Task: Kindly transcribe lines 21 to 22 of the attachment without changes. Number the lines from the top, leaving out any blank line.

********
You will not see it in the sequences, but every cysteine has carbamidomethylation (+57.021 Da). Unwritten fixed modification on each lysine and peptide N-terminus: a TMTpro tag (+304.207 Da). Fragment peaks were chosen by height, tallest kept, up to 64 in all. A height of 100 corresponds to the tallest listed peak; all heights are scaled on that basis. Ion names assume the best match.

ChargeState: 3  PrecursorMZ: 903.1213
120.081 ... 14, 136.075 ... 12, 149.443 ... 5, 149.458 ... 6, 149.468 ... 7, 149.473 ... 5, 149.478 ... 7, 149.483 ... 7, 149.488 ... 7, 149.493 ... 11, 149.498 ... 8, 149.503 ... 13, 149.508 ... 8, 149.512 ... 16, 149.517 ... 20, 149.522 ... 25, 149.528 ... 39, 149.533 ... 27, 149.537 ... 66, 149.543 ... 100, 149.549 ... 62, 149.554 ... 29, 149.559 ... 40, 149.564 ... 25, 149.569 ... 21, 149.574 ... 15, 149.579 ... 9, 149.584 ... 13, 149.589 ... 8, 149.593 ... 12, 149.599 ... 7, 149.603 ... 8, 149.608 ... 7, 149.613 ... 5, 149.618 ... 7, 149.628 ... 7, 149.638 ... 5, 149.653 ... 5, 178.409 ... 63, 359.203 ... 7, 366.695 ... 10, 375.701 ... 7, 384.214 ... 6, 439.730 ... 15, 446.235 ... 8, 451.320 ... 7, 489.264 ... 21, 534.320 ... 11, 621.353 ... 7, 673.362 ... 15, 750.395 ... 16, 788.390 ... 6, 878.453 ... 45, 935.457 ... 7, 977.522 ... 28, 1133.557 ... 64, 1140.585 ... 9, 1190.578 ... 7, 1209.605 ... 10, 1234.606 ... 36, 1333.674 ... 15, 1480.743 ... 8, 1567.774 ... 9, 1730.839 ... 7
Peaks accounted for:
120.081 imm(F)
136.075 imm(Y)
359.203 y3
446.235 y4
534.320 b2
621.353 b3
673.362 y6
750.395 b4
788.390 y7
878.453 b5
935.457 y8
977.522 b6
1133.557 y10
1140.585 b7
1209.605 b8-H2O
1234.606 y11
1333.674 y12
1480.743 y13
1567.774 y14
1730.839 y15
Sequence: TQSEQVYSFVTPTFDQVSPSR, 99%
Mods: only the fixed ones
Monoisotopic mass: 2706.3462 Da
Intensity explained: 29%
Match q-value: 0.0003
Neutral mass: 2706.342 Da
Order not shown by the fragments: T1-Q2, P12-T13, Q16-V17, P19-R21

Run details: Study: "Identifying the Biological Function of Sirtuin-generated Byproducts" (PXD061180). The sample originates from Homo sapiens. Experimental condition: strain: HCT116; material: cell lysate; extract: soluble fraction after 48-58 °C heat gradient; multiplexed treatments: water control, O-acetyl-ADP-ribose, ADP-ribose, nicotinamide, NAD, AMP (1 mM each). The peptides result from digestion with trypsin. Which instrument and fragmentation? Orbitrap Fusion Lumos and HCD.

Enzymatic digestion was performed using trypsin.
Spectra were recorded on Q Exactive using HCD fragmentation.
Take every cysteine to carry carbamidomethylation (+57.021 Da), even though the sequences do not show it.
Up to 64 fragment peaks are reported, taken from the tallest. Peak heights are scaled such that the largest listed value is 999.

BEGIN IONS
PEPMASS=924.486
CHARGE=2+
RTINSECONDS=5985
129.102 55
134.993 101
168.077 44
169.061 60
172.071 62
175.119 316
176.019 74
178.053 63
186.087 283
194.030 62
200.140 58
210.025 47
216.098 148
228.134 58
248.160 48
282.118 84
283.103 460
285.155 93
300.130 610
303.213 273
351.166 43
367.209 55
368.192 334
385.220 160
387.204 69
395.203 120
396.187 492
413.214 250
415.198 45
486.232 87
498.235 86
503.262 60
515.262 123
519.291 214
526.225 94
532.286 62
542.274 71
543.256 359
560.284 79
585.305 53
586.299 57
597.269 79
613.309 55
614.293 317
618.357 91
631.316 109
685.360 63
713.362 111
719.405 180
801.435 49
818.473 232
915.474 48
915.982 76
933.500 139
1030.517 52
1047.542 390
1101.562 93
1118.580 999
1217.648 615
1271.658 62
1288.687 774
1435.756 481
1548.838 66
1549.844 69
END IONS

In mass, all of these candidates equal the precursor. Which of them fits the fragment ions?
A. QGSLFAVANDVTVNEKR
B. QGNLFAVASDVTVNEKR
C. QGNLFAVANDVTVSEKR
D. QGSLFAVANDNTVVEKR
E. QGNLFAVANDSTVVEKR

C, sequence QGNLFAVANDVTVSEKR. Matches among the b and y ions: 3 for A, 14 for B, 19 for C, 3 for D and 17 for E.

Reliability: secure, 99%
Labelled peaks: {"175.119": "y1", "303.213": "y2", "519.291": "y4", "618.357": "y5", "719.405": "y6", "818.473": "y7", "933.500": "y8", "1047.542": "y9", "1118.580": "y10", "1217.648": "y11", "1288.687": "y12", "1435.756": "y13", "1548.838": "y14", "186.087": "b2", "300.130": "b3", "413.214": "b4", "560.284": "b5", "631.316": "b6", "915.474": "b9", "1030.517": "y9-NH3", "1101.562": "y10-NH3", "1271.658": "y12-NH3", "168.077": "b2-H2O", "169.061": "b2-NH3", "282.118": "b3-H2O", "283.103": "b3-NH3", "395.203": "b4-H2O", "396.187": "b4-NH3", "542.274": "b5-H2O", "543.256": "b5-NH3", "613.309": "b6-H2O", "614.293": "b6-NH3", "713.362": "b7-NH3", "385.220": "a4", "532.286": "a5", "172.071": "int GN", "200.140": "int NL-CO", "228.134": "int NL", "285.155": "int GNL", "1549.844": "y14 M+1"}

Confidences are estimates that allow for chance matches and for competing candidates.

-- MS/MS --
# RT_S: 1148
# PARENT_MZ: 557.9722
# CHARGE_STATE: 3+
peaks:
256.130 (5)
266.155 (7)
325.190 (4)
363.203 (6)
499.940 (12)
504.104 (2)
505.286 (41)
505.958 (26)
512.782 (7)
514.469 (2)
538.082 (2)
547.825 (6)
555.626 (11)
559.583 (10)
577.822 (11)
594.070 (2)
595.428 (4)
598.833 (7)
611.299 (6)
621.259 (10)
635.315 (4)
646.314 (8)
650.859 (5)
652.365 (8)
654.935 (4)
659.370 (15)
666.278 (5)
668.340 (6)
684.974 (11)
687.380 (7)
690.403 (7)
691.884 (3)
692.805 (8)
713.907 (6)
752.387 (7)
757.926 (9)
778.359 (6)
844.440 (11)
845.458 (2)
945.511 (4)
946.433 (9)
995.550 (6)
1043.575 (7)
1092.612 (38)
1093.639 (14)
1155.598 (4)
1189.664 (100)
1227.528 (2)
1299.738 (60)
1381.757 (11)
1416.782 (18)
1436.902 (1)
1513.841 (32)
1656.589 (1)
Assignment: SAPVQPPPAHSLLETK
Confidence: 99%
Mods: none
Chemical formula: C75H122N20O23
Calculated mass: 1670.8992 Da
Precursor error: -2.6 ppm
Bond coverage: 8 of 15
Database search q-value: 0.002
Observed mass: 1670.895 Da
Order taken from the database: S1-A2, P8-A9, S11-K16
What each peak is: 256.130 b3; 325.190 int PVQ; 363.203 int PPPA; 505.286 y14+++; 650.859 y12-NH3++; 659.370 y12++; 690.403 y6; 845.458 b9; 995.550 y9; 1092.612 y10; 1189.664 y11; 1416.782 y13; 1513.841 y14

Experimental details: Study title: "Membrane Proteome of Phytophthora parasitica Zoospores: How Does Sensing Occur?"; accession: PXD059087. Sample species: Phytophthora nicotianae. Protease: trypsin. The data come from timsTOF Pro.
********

1333.674 y12
1480.743 y13